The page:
After a friend gave him a bike as a graduation present, Zilong Wang rode it across the country east to west, relying on the generosity of strangers for shelter along the way. Mere weeks after Wang arrived in San Francisco for an internship, though, the theft of his beloved bike shook his faith in humanity.

Read Wang's story—either on his blog or at (more context)—if you crave a happy ending or want insight into the stolen bike trade in San Francisco. Read it for tips on how to spot a bike thief (is the suspect trailing a bike that's the wrong size for him or her?). Read it for Wang's take on the American obsession with lawns or to find out how a homeless man's question changed the blogger-bicyclist's view of the workaday world...

November 15, 2013

Reject "Nihilistic Surrender to the Inevitability of Theft"

"When John Loughlin lowers a cordless angle grinder onto a section of a TiGr titanium bike lock clamped to a table, it emits a piercing scream of something that has a reason to live."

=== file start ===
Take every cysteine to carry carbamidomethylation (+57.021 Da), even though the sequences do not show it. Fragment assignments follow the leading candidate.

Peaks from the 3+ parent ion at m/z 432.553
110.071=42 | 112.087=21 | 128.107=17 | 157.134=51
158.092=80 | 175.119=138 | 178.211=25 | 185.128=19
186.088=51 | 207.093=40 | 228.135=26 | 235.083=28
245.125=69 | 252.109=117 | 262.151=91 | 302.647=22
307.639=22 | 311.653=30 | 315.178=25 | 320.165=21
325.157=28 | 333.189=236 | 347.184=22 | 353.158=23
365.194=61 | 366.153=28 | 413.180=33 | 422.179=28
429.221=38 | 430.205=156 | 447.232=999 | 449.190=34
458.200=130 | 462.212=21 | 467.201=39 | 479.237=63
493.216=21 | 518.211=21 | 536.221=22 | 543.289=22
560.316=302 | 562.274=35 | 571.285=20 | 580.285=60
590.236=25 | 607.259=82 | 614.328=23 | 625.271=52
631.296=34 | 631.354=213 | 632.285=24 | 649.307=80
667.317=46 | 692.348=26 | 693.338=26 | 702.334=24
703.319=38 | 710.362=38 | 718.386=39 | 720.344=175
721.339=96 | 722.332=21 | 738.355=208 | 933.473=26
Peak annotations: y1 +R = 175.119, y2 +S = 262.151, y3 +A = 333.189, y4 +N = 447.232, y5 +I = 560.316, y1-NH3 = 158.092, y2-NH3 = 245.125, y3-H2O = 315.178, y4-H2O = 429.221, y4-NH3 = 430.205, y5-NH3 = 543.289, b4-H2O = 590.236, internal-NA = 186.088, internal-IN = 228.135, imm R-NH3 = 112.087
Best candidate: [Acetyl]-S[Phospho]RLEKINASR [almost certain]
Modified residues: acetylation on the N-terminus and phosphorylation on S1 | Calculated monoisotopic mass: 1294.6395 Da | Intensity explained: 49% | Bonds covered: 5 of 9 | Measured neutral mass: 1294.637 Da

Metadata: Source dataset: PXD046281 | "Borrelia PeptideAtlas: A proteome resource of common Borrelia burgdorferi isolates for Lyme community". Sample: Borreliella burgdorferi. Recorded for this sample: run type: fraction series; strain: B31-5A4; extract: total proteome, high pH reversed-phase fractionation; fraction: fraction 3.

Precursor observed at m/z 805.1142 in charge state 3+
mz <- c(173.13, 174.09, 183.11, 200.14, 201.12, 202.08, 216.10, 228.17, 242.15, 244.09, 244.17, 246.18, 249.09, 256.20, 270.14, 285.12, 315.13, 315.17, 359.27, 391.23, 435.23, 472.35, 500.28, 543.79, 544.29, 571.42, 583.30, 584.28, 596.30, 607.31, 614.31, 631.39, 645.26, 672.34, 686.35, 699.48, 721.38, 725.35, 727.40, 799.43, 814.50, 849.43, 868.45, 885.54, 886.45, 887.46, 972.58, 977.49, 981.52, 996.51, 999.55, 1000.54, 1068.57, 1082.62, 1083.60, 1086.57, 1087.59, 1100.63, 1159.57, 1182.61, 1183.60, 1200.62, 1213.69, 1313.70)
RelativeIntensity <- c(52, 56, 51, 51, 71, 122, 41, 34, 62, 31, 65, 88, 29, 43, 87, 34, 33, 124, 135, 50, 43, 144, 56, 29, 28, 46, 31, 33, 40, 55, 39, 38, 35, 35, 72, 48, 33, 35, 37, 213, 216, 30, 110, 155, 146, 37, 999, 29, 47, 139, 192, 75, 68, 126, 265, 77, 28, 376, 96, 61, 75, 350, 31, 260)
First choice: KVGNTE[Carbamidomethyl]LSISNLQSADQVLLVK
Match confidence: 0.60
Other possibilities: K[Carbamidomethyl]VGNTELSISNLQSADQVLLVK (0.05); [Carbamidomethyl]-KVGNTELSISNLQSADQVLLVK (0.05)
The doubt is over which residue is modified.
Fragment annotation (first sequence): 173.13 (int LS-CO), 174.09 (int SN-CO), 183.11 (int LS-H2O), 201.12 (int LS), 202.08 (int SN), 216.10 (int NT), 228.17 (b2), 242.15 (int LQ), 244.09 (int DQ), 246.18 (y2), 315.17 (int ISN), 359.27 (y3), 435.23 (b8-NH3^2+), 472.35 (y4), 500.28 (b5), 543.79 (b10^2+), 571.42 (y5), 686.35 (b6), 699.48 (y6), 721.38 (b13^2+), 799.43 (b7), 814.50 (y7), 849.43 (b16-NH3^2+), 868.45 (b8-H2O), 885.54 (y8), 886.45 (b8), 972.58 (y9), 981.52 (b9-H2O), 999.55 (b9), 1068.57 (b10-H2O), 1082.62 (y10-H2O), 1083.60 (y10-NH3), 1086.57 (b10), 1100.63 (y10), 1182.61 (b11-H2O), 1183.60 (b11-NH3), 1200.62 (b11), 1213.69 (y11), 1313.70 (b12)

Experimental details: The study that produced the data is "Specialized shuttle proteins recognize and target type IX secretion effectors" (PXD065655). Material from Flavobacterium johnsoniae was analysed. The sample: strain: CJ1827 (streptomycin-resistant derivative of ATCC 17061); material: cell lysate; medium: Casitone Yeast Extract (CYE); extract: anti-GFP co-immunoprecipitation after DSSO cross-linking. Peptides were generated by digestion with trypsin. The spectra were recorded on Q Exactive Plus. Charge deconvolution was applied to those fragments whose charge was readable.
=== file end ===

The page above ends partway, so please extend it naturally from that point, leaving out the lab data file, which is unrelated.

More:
Thus begins Gina Welch's piece in the December issue of Bicycling magazine. Called "Unlocked," its title spread shows none other than Hal Ruzal—dreadlocks, cutoffs, four inches of pink sock visible above purple-laced Converse high tops—taking an angle grinder to chain lock on a New York sidewalk.

If you see a copy of this latest Bicycling on an airport newsstand or in your dentist's waiting room, by all means give the feature a look. (Or read it online.) Not only does Welch's piece give insights into what folks at TiGr, Kryptonite, OnGuard, and Knog (out of Australia) are up to; it's paired with two informative boxes, one detailing the results of the magazine's "smash lab" test of various locks and the other offering tips for deploying your lock to greatest effect.

And the author, who seems resigned at the outset of her trip to the "new frontier of bike security," ends her investigation markedly more upbeat.

Welch on her bike lock, p.46: "I use mine because it narrows the pool of potential thieves from All Jerks to just Jerks Carrying Tools. But I don't trust my lock to withstand an attack, and every manufacturer I spoke to supported my reasoning: If someone with skills and criminal intent wants my bike badly enough, he'll get it. End of story."